To create the scalloped edge around the large heart I used the scallop stitch or open lazy daisy stitch. Bring your needle up from the back at your starting point on the outside edge of your split stitches. Take it back down about the width of two split stitches over. Don’t pull the thread all the way through. Leave a loop on the top. Bring your needle up in the middle of your loop as far out from the straight stitches as you would like your scallops to be. Your needle is now inside your loop and catching it. Pull your needle all the way up from the back but don’t pull to tightly so you maintain the curve of the scallop. Then take a tiny stitch on the other side of your scallop and bring your needle back down to the back. This holds the loop of your scallop stitch in place. Come up again right beside where you went down to make the loop on your first scallop. Take your needle back down about two split stitch lengths over and come up again to catch your loop as you did on the first scallop. Take your tiny stitch over your loop to secure it and carry on all around your heart.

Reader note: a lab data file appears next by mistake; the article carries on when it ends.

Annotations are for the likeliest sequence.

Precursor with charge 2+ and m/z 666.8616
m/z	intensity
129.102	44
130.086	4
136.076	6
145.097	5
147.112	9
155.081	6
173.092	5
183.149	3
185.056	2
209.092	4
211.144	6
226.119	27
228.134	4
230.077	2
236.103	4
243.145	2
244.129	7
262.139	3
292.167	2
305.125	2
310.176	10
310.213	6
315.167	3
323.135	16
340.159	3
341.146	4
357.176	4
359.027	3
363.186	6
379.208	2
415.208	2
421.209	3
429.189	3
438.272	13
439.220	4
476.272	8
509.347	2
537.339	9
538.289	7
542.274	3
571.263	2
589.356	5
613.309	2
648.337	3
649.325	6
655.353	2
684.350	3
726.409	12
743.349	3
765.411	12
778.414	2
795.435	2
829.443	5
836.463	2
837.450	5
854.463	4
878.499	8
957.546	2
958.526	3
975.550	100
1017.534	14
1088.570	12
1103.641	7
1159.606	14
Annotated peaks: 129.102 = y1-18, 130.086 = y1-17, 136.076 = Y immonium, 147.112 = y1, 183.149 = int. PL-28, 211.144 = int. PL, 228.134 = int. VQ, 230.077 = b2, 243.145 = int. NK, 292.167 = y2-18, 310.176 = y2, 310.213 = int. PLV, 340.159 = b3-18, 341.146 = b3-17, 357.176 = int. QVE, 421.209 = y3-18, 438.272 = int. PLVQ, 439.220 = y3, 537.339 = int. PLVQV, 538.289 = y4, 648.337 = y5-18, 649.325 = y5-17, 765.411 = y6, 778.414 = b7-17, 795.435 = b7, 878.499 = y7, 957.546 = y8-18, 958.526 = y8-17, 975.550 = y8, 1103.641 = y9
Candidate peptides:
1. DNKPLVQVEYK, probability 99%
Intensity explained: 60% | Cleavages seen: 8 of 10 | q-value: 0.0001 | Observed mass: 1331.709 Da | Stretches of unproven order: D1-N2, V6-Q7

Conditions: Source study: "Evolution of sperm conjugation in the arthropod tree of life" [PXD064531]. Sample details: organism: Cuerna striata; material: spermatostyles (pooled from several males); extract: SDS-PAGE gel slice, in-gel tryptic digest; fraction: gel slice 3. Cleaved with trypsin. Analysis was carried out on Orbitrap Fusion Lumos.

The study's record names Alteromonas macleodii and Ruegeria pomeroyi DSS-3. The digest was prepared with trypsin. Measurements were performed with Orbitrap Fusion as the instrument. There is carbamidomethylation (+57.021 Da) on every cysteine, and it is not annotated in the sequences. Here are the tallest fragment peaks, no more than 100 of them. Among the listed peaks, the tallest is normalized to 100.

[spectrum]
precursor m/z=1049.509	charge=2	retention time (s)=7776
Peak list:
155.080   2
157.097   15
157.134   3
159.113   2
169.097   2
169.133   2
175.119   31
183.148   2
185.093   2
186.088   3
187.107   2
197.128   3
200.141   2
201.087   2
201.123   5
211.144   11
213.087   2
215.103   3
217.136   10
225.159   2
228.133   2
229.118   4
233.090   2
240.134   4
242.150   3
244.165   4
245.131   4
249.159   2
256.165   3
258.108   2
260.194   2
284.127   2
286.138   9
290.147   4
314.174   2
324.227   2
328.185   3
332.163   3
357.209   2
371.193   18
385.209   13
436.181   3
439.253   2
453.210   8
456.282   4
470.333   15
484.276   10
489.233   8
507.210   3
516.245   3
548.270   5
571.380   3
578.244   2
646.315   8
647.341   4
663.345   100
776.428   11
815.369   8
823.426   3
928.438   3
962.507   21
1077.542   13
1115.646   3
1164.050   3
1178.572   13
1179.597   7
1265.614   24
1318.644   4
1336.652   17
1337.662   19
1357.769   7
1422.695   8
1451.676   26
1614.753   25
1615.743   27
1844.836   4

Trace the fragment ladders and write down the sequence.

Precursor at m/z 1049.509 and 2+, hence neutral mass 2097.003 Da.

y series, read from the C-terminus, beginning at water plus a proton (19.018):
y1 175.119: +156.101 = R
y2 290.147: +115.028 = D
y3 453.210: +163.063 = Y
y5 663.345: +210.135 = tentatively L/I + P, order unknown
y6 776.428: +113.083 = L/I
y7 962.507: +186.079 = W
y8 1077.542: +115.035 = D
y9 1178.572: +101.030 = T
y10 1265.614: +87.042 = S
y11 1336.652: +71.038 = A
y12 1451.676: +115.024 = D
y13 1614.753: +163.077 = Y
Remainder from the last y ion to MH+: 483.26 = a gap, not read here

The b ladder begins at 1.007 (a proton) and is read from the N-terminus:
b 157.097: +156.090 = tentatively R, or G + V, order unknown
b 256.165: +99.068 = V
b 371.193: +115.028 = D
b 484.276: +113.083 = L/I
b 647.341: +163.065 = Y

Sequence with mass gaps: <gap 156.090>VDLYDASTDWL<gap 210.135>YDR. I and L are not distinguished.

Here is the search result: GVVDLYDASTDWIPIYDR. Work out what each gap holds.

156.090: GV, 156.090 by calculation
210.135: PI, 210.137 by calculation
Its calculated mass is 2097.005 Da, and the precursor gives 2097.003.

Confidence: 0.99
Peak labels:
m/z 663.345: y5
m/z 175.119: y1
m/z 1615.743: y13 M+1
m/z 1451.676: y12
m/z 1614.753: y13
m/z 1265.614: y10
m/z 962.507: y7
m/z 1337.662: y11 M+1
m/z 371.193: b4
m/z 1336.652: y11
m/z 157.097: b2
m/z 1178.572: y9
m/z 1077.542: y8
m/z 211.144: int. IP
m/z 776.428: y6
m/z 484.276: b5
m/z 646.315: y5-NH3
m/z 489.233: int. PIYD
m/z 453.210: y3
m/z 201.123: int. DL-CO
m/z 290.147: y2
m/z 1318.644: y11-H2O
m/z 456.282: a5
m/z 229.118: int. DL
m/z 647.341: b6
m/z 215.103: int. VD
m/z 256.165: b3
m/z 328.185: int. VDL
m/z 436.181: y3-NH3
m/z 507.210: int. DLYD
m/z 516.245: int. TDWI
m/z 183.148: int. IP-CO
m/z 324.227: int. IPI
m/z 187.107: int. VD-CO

To embroider the chain stitch, which I used on the small heart, it is very similar to the scallops. Come up at your starting point. Take your needle back down at the same point where you came up. Leave a loop on the top of your work. Come up inside your loop a stitch ahead of where you first came up catching your loop with your needle. Pull your thread until your loop is tight around the thread (but don’t pull really tightly because you’ll distort your stitch). Then take your needle back down where you came up inside this first loop leaving your second loop on the top side. Come up inside your second loop catching it with your needle, pull your loop slightly taught around your thread and then go back down inside this second loop leaving your third loop on the top and so on.